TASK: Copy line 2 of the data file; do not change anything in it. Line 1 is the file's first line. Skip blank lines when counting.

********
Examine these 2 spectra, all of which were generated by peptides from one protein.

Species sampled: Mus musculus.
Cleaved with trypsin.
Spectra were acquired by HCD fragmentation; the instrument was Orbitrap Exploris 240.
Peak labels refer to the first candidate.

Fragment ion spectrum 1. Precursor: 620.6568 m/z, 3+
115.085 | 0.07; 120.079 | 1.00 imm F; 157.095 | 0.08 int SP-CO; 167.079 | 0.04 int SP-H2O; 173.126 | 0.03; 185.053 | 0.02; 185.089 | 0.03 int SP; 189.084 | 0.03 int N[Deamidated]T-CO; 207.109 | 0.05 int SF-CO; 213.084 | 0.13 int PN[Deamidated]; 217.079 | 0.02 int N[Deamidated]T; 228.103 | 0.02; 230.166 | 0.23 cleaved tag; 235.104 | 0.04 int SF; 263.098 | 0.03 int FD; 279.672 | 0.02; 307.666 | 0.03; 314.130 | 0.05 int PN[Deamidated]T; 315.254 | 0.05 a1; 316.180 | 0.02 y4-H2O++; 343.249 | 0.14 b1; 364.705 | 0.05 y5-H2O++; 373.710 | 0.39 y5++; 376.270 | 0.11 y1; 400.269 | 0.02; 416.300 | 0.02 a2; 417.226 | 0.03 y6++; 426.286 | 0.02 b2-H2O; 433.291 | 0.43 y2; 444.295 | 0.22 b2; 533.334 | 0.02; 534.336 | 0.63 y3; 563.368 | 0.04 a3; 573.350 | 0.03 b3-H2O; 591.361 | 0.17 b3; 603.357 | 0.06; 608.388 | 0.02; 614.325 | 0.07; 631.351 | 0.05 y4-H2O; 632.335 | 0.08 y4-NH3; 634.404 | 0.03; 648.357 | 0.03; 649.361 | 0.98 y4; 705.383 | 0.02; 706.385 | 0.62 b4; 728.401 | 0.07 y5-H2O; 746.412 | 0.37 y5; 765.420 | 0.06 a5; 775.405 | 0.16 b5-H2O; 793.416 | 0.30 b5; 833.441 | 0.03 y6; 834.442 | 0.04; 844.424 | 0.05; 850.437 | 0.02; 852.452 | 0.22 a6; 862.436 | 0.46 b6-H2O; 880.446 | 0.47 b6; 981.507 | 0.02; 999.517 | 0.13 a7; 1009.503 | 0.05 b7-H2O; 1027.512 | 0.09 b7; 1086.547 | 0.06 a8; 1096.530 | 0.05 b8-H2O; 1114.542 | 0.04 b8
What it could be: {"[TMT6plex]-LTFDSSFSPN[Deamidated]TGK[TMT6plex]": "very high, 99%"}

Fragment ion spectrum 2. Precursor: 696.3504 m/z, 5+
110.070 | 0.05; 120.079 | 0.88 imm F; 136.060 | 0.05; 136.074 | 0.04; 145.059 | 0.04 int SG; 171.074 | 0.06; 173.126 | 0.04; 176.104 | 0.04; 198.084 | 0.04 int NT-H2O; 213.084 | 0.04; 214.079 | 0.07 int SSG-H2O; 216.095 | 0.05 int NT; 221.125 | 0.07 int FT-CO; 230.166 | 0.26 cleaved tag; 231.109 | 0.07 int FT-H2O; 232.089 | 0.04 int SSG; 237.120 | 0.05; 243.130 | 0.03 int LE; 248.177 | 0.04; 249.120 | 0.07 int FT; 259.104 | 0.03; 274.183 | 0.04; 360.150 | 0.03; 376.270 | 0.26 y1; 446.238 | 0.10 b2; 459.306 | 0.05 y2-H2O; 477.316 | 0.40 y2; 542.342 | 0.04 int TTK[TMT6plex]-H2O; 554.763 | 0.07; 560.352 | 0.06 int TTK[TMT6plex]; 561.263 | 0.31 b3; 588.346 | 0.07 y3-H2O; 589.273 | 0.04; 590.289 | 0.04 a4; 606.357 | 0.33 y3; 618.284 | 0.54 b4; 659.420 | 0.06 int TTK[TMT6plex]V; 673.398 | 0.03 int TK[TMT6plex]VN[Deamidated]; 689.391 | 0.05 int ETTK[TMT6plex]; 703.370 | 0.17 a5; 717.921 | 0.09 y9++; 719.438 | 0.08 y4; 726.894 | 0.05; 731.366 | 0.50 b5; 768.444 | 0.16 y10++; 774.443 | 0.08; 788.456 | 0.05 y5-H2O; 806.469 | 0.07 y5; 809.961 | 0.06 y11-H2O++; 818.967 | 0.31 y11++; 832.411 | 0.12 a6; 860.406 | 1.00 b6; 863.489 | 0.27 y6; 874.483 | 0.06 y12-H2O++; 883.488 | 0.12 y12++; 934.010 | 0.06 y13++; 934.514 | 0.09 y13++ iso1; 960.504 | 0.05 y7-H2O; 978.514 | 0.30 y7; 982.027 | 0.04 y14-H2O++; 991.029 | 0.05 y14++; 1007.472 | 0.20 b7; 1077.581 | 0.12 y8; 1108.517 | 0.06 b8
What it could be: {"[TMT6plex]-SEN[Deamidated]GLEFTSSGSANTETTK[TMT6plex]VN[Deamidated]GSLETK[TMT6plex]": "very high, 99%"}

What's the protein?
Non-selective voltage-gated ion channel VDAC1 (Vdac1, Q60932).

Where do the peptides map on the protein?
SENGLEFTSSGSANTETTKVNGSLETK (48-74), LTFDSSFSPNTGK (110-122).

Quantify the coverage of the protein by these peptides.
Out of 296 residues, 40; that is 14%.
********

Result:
Species sampled: Mus musculus.